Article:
The Crisis in Cricket and the "Leg Before Rule"/Chapter 9
THE PREPARATION OF WICKETS
IT is not necessary to go back before the 'sixties to show the evolution in the preparation of wickets. I can remember the days when the implements used were the scythe and the waterpot, the broom and the light roller and nothing else. The year 1866 was the first year I saw first-class cricket in London, and the matches were Gentlemen v. Players both at Lords and the Oval. I believe I am right in saying that at the Oval in 1866, sheep were penned up in the north-west corner at the Vauxhall end, and when stumps were drawn, were let loose over the ground and supplemented the work of the scythe by nibbling the grass. I have heard they were used at Lords a few years before, but I cannot vouch for the truth of this.
Bowling in those days was fast, faster than it is now because grounds prepared as they were then favoured fast bowling. Real slow round arm bowlers were very few in the 'sixties, not more than three or four among the professionals, though there were some lob bowlers. But it was not until 1864 that a law was passed making overhand bowling legal, and real high bowling, such as that of Richardson, Mold and Woods did not come in to any great extent for some years; the first eleven whose bowlers were all of high action was the Australian eleven of 1878. It may seem strange, but I believe that, leaving out Lords for the moment, the comparatively primitive methods of preparing wickets were sufficient. The Oval, Fenners, Brighton, Cowley Marsh at Oxford, Trent Bridge, were all grounds on which run-getting was sufficient, and the cricket was good. And yet some of the bowling was very fast, Jackson and Tarrant being as fast as Richardson and Mold, though their action was not so high.
Lords was different; the heavy soil and slope and something, I do not know what, brought into existence the Lords' shooter, the like of which has never been seen, and more shooters were bowled at Lords than on all the other grounds put together. To play a great innings at Lords up to 1870 was a thing to be proud of. Reginald Hankey's famous innings of 70 in 1857 in Gentlemen v. Players against Jackson, Willsher, Wisden and Caffyn was talked about for years, and C. G. Lyttelton always used to say that he felt as satisfied after an innings of 28 in Gentlemen v. Players at Lords against Jackson, Tarrant and Wootton as after almost any innings of his life.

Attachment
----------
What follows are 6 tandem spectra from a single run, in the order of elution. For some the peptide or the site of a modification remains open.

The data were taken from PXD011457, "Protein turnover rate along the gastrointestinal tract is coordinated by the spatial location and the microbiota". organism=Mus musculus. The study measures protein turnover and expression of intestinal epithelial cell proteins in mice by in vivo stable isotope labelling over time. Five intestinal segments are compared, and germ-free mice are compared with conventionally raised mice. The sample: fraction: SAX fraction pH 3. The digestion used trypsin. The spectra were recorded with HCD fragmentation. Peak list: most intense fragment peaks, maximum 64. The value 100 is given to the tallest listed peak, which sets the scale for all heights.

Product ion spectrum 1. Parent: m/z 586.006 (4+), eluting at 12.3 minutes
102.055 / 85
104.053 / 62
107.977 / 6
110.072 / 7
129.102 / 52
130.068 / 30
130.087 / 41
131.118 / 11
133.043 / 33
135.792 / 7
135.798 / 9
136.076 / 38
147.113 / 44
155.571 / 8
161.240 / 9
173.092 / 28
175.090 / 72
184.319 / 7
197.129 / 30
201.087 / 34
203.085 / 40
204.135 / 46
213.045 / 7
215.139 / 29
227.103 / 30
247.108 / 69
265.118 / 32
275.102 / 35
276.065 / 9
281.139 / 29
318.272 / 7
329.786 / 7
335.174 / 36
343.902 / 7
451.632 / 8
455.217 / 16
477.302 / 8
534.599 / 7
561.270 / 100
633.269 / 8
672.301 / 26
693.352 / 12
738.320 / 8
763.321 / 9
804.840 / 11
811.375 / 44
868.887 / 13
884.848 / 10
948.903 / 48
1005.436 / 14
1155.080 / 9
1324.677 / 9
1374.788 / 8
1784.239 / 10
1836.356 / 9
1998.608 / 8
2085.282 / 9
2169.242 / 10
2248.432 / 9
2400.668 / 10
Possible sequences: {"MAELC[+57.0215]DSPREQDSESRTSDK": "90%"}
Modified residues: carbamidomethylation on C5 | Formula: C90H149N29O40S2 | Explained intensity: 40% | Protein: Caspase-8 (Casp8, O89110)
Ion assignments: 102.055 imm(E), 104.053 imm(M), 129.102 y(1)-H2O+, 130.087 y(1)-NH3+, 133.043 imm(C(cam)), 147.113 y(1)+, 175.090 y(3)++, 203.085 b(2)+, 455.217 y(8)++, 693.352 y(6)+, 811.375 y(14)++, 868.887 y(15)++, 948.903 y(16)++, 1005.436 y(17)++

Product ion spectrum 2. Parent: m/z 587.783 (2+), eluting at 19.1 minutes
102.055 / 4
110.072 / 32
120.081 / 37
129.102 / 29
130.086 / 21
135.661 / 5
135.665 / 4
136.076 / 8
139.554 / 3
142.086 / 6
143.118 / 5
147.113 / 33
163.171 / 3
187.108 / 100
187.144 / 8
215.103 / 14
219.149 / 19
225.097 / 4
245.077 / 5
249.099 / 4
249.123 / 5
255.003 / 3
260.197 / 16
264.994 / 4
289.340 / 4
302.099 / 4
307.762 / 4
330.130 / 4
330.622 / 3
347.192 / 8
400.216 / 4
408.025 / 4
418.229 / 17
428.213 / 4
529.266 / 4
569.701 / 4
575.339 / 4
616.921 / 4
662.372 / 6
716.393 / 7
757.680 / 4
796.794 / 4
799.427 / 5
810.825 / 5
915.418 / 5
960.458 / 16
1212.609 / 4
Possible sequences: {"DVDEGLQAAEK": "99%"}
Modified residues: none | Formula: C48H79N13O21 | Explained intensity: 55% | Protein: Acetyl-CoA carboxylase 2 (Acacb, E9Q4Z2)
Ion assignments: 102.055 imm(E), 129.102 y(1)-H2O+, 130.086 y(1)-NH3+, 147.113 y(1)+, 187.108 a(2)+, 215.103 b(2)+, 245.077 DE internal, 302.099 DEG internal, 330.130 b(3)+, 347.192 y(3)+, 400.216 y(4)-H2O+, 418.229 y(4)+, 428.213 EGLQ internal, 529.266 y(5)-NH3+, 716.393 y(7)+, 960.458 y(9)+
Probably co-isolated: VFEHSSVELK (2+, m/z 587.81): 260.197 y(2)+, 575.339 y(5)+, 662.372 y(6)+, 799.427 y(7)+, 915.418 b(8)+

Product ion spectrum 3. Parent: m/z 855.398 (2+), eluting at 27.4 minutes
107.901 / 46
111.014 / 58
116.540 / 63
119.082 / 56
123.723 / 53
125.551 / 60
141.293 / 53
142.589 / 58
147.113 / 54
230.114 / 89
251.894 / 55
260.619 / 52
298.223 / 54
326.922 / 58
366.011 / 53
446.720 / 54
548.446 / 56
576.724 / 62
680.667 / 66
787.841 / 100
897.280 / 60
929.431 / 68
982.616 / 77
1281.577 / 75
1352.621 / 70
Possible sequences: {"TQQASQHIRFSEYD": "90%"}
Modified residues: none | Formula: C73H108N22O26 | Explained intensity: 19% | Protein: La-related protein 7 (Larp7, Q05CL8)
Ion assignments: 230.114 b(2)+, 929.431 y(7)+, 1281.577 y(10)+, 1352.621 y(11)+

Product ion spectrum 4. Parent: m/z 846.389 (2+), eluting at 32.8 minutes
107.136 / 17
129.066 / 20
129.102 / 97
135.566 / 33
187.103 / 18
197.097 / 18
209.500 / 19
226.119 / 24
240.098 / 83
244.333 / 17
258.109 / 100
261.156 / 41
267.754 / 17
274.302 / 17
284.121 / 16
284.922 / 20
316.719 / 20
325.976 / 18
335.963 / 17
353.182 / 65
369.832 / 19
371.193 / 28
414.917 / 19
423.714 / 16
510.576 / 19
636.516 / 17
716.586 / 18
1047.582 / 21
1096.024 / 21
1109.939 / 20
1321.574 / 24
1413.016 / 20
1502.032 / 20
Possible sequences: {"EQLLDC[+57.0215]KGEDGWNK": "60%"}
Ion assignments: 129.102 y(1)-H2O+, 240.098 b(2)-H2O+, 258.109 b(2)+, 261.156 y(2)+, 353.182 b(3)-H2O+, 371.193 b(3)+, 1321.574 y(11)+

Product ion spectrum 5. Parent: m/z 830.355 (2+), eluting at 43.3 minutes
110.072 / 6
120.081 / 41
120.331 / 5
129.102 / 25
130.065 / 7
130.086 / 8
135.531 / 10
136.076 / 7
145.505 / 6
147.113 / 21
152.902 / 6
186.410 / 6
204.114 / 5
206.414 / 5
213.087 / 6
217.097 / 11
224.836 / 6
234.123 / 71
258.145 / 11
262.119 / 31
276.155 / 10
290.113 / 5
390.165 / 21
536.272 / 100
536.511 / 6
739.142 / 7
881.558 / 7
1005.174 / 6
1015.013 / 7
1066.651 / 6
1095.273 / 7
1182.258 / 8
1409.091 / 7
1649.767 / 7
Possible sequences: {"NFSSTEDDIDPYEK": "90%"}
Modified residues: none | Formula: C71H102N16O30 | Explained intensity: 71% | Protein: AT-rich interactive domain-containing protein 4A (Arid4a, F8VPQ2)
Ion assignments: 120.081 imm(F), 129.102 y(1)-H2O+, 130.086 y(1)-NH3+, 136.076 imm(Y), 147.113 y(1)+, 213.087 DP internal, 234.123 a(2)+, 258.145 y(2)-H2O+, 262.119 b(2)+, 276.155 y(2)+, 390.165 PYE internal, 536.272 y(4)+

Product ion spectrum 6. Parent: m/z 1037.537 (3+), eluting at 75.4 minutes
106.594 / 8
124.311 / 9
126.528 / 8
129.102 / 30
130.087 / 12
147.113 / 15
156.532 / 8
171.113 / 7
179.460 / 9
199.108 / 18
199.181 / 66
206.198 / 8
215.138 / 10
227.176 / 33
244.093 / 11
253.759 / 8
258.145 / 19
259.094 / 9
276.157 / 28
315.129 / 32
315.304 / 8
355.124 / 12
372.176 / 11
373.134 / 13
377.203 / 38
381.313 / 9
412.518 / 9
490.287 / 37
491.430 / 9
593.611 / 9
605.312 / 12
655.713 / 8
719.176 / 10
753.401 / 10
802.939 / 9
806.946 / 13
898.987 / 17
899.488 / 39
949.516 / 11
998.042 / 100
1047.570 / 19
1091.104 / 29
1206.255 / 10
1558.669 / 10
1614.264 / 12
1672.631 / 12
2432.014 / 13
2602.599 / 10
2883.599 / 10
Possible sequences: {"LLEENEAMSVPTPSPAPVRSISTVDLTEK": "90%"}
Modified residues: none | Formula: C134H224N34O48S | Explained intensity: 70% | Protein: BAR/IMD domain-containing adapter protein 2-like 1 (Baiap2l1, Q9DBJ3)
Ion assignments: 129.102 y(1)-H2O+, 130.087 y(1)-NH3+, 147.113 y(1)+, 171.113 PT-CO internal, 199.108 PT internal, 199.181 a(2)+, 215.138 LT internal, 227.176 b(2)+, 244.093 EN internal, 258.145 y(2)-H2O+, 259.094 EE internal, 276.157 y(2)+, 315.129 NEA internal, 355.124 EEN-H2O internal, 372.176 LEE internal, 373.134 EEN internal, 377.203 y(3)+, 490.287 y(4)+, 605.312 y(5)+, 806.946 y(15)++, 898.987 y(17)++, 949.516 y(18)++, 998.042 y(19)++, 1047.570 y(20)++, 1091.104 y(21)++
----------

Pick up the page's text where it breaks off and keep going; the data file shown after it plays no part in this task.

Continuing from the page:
It must be admitted that the probabilities are that against really high overhead fast bowling like Kortright, N. A. Knox, E. Jones and others, Lords would have been dangerous in the 'sixties, but there was not much complaint about any bowlers being dangerous except possibly in the case of Jackson. He andTarrant were asfast as any ofthe modern bowlers, but they bowled with arms not above the level of the shoulder. The great R. A. H. Mitchell at Lords was very likely the best player in England in the four years between 1862 and 1865. During this time Mitchell played in four University matches and several for the Gentlemen against the Players, beside others, and I have often heard him say that though a Lords' wicket was difficult, this was mainly on account of the shooter and it was never dangerous, and he thought that cricket was more interesting there than anywhere. I once played at Uppingham against the School and had a talk with H. H. Stephenson, who played in Gentlemen v. Players at Lords in 1865. The late F. R. Evans bowled successfully for the Gentlemen, and was fast with a doubtful action. H. H. Stephenson told me that he hit George Parr a pretty severe crackon the head, and in his opinion, the wicket was dangerous. Mitchell, who was playing, and played a very good innings of 44 not out, told me that the wicket was quite a good one. Caffyn, like all Surrey players of that date, played most of his cricket at the Oval and did not like Lords, and in his book, 71 Not Out, says he was not always sorry when he got out at Lords when Jackson was bowling, and how Jimmy Grundy stamped and swore like a lunatic when Jackson cut him over on the arm, but I do not think that in the opinion of the majority of cricketers Lords was thought dangerous. The only serious accident was when Summers was killed in 1870, but if he had obeyed his doctor instead of a quack, who in this instance was his mother, he might have been alive now.